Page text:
You hear the phrase "living the dream" casually tossed around, but bassist/vocalist Jay DeMarcus of Rascal Flatts really is setting the bar for the storied cliché: An everykid from a musical family in Columbus, Ohio goes to Nashville, gets his band signed, the group tours the world, sells 20 million records, and charts ten No. 1 singles and counting. Oh yeah, he married a beauty queen, too. But behind the easy caricature is a no-bull player and producer, a guy who’s every bit the bass geek as the Jaco worshipper down the street, someone who stood his musical ground in the session-cat-dominated Nashville scene to earn his way onto every Rascal Flatts album since the first back in 2000. “That was our argument,” says DeMarcus, now 38. “That’s what Joe Don Rooney and I do. He plays guitar and I play bass, and there’s no reason to call it a band if you’re not gonna have the guys in the band playing on the records.”
Here’s another sign that DeMarcus was destined to be a bassist—he started off as a drummer. But after realizing he wanted to write songs, he started playing other instruments: guitar, keyboards, mandolin, and bass. After majoring in music at Lee University near Chattanooga, he joined a Christian band called East To West, which brought him to Nashville. “Really, my goals were to write and produce. But I started playing bass more, and as you try to find ways to start paying bills and make a living, you take all kinds of gigs.” He worked steadily, eventually becoming bandleader for country artist Chely Wright. Then in 1997, Jay convinced his cousin, vocalist, and longtime musical collaborator Gary LeVox, to come to Nashville. A year later, it happened. “We started playing some clubs together, and then we got signed as Rascal Flatts. Things sort of took off from there.” You could say that.
With co-write credits throughout the Rascal Flatts catalog, and stand-alone production credits for Michael English, Jo Dee Messina, and Chicago, DeMarcus has achieved his early stated goals of writing and producing. At the end of the day, though, he’s still a bassist in a band, and that was the focus of our interview in the midst of an intense summer publicity blitz to promote the group’s latest album Unstoppable, their fourth consecutive record to debut at No. 1.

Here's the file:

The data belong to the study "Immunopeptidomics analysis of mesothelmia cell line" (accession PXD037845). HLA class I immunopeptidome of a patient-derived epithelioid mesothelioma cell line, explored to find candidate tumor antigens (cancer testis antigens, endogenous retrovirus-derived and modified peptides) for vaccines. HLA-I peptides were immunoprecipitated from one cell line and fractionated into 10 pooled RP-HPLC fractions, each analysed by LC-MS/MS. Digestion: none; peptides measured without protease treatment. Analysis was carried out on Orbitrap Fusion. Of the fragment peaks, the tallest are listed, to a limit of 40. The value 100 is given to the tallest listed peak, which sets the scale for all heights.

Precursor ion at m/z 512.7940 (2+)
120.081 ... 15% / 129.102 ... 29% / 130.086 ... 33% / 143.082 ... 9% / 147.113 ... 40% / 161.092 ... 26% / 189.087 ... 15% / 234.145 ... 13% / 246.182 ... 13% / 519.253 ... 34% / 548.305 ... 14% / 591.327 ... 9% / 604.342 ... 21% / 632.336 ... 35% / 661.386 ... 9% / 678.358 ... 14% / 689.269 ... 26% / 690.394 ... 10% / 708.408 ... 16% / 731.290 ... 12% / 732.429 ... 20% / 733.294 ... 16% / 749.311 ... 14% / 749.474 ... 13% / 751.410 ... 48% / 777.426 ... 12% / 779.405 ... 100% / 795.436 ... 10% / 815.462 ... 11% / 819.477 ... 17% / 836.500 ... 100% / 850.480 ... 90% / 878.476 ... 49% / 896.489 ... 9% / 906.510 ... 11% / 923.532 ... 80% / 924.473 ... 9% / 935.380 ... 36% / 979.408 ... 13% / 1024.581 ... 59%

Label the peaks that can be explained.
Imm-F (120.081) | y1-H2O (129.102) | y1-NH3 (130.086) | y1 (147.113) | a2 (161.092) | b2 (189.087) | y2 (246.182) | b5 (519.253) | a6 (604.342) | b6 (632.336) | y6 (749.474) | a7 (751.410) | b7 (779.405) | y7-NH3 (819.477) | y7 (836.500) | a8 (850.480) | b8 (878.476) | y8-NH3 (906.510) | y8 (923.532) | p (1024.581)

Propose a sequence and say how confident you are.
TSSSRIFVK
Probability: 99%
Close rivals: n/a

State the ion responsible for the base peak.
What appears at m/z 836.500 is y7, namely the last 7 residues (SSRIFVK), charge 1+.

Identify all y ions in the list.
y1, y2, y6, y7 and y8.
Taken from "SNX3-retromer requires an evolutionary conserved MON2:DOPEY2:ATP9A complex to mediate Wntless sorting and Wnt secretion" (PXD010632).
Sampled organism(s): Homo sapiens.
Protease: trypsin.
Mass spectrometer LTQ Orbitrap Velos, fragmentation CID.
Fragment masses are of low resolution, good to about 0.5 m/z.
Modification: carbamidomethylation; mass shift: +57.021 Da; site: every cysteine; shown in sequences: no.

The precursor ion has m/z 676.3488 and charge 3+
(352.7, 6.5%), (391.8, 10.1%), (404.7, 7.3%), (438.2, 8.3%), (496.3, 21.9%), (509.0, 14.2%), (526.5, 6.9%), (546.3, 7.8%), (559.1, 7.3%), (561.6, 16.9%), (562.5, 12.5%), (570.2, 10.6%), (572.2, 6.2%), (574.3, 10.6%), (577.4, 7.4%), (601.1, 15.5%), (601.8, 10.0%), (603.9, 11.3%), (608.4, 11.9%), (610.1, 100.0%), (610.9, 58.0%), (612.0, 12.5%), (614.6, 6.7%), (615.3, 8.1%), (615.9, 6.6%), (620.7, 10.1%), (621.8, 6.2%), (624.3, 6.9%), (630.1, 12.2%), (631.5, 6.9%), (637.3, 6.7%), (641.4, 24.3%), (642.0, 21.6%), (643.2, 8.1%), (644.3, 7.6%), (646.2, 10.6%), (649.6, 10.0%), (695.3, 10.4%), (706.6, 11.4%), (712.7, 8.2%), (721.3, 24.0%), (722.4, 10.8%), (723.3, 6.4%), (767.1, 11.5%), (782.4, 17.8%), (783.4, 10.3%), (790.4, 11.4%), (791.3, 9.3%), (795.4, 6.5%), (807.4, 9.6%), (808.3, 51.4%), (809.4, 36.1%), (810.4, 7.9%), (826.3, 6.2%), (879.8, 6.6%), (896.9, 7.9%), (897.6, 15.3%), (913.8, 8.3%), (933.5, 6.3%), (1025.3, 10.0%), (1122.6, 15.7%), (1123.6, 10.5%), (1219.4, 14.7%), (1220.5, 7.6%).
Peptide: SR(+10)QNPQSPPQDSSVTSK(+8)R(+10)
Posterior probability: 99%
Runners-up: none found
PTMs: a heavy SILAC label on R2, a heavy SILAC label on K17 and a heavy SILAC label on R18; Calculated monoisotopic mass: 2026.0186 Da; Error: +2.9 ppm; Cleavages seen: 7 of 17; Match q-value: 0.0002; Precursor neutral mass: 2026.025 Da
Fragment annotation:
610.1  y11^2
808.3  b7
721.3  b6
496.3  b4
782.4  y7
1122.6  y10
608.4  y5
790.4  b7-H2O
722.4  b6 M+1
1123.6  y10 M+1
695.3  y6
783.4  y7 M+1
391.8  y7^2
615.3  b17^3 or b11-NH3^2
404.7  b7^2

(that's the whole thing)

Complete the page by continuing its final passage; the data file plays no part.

What were your early playing years like, and how did bass fit in with the other instruments you picked up?
My father made his living in Columbus playing keys in local bands, and he played Fender piano bass because he could make more money by not hiring a bass player. When I would hear him play, my ear would gravitate toward the bass lines. I quickly found out that I loved that feeling of anchoring the rhythm section with the drummer. My dad showed me a few little things—I learned how to play bass on a Gibson Grabber bass that he had bought at some yard sale. The more I played, the more I loved what a bass guitar meant to a rhythm section.
Who were your three main influences as a bassist and musician?
Right out of the gate, Marcus Miller was a huge influence. I also love Jimmy Johnson and Jaco. I could never play like Jaco, but it was something to shoot for, anyway! And then I got into people who were playing straight pop music, like Nathan East and Leland Sklar. When I started get- ting into the country scene in Nashville, people like Jackie Street and Jimmy Lee Sloas were on some of my favorite records. Plus, Tommy Sims—he’s one of my favorites. He’s sick.
How did you get comfortable playing bass and singing?
That’s tough. You’ve got to have that pocket with the drummer and lay down the groove and sing things that aren’t necessarily in rhythm with the line you’re laying down. Practice-makes-perfect. I like to get the vocals to where they’re second-nature and I don’t have to think about singing my lines, and concentrate more on the groove and the pocket with the bass line.